With the UK’s reputation for heavy drinking, it’s not really surprising that employers end up having to deal with some of the consequences of alcohol misuse. And with the festive season almost upon us, these issues are more likely than ever to crop up.
Q Can we take disciplinary action against an employee if they turn up for work drunk?
A Yes. Turning up for work drunk is clearly a potential disciplinary offence. However, before taking any disciplinary action, you should give the employee an opportunity to explain their behaviour. The appropriate disciplinary sanction will depend on such factors as their past disciplinary record, and whether or not it was a one-off incident.
If the employee has a drink problem, you should encourage them to seek help and get treatment. Depending on the background, it may also be more appropriate to deal with this incident as a sickness issue rather than one of misconduct – especially if it is repeated.
Q If an employee has a drink problem, will they be protected under the Disability Discrimination Act (DDA)?
A An addiction to alcohol does not amount to a disability for the purposes of the DDA 1995. However, they may be protected if they have an accompanying impairment that satisfies the definition of a disability – for example, liver damage, or depression arising from the addiction.
Q How should we deal with an employee who is caught taking drugs at the Christmas party?
A The use of drugs at a work-related social event will normally justify a fair dismissal, provided you follow a fair procedure and adhere to the statutory disciplinary procedures. You should clearly take steps to investigate the matter, and give the employee a chance to put forward an explanation or mitigation before imposing any sanction.
Q If an employee is stopped for drink-driving and loses their licence, can we sack them?
A Whether or not it will be fair to dismiss an employee in such circumstances depends on a number of factors, including whether they are required to drive to carry out their job whether they can continue to perform their duties without a driving licence whether there is another job that they could do during any period of disqualification and any company rules.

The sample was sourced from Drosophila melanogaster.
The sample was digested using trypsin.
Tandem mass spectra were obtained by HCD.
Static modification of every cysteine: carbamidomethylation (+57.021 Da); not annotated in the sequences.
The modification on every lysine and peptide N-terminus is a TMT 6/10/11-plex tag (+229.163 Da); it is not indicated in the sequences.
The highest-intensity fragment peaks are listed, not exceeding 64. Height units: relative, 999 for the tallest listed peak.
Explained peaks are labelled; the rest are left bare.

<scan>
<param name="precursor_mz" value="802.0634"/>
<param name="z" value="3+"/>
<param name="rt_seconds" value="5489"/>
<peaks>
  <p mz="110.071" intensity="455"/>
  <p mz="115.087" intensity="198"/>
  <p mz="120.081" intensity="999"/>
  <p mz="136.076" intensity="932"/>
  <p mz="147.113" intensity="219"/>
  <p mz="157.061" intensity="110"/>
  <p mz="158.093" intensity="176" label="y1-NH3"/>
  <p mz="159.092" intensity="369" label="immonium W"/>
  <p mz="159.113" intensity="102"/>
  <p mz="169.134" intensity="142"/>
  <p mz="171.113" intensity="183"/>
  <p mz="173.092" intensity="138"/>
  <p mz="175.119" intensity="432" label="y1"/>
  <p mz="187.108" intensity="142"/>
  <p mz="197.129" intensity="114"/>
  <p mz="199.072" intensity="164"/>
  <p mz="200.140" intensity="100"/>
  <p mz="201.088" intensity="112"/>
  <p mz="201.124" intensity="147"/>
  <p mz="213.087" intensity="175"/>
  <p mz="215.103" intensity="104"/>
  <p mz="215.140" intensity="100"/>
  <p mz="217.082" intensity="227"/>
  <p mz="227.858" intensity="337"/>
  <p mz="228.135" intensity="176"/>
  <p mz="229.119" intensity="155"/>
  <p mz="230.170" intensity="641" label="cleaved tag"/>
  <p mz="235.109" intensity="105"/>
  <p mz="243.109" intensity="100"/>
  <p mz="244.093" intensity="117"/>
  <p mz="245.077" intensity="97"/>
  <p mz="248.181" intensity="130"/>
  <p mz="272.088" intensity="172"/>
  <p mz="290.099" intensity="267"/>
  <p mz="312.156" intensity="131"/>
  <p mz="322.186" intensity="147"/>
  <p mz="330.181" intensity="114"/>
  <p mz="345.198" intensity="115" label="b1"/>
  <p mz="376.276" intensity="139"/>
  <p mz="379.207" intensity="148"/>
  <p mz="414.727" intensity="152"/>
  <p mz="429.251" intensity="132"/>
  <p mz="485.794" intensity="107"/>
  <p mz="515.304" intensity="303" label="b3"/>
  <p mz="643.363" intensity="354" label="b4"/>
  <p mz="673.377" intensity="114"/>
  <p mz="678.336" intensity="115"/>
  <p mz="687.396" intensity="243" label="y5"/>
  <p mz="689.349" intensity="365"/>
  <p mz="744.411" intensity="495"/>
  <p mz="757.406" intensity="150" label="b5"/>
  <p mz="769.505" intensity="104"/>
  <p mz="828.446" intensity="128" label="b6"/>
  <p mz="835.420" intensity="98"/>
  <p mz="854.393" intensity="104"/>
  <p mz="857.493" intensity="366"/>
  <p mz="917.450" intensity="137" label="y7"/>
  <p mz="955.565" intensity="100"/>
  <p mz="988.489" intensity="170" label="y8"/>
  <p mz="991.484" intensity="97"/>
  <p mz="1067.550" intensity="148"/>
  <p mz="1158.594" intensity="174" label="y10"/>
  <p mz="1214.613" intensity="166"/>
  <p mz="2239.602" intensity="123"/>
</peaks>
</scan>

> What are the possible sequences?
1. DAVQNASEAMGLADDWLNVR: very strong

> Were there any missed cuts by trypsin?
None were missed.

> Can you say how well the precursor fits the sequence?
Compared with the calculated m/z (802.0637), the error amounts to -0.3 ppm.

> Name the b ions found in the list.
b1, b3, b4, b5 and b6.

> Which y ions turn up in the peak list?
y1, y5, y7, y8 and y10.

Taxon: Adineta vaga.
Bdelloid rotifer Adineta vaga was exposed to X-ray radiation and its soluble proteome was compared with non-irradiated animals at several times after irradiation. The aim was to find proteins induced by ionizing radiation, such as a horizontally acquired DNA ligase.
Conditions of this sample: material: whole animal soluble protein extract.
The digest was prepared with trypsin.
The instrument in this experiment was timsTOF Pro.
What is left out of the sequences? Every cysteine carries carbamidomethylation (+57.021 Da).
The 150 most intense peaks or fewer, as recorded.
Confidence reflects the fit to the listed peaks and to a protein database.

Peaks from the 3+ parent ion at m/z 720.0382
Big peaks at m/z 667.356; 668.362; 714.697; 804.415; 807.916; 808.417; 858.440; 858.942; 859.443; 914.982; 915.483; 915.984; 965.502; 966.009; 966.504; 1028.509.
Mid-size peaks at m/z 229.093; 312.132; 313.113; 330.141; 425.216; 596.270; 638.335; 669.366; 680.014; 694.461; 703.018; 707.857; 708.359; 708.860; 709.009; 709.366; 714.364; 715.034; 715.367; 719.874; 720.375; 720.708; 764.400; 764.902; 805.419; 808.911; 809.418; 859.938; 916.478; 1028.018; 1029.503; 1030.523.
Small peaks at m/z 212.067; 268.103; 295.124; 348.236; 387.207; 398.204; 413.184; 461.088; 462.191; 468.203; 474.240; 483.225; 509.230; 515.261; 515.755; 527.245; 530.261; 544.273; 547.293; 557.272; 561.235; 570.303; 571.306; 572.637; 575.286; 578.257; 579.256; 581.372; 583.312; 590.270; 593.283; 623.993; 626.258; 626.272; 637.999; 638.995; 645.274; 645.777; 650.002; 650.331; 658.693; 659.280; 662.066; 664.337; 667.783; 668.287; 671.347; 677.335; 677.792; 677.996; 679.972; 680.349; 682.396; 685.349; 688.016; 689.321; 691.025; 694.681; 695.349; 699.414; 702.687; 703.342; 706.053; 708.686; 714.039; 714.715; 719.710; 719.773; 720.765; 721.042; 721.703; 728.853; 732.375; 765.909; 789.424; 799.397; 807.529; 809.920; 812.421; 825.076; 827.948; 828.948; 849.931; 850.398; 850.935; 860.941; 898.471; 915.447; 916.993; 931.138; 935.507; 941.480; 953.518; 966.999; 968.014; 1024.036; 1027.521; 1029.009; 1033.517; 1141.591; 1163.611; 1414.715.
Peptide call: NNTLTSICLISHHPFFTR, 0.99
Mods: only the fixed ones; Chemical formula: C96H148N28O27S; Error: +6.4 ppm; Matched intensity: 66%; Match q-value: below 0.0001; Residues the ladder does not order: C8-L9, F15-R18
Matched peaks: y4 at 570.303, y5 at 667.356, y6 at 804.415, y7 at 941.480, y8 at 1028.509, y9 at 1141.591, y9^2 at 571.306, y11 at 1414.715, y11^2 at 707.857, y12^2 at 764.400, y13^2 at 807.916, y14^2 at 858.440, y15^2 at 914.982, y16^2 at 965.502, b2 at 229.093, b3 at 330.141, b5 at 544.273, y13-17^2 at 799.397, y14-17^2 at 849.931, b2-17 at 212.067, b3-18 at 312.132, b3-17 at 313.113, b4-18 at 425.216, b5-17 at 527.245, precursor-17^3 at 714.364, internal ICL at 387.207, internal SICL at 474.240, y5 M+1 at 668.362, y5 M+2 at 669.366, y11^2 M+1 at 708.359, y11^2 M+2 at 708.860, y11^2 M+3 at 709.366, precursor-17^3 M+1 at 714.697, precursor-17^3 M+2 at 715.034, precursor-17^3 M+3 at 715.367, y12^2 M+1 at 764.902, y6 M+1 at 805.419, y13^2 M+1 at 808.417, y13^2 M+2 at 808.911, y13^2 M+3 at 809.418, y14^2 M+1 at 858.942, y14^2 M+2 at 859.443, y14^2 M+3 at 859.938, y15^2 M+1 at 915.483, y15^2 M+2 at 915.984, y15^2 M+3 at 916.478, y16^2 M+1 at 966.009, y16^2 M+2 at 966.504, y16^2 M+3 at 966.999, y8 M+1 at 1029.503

If an employee needs to be able to drive in order to carry out their duties, and there are no alternative arrangements that can be put in place, then you should be able to show a potentially fair reason to dismiss them in such circumstances. But it will still be important to follow a fair procedure and adhere to the statutory disciplinary procedures.
Q One of our employees failed to turn up for work after the Christmas party. We suspect they had a hangover. Can we take action?
A While you might suspect that the employee was hungover or simply malingering, it is important that you clarify the reason for their non-attendance – mere suspicion is not enough. Only if you have evidence to suggest that the employee was probably not genuinely sick should you treat this as a disciplinary matter. It is a good idea to warn staff prior to the Christmas party that any unauthorised absence after the event may be treated as a disciplinary matter.
Q Can we introduce drug and alcohol testing?
A Yes, however drug and alcohol testing is very intrusive, and is usually only appropriate where it is for health and safety reasons. Even then, you should consider whether there are any alternatives to blanket testing. Any test results will amount to sensitive personal data under the Data Protection Act 1998, and you should therefore ensure you satisfy the relevant conditions set out in the Act before processing such information. The Information Commissioner has issued guidance to help employers stay on the right side of the law.
If you bring in testing, you should introduce a drug and alcohol policy so that your employees are aware that you will be carrying out such testing, what they will be tested for, what the information will be used for, and the consequences of breaching the policy.
Q Should we have an alcohol and drugs policy?
A Yes. Having one in place can help managers deal fairly and consistently with such problems in the workplace. It also ensures that staff are aware of the employer’s stance on these issues, and the consequences of breaching the policy. If you introduce a policy, however, make sure you comply with it, otherwise you could come unstuck if an employee takes you to tribunal.
By Sue Nickson, partner and international head of human capital, Hammonds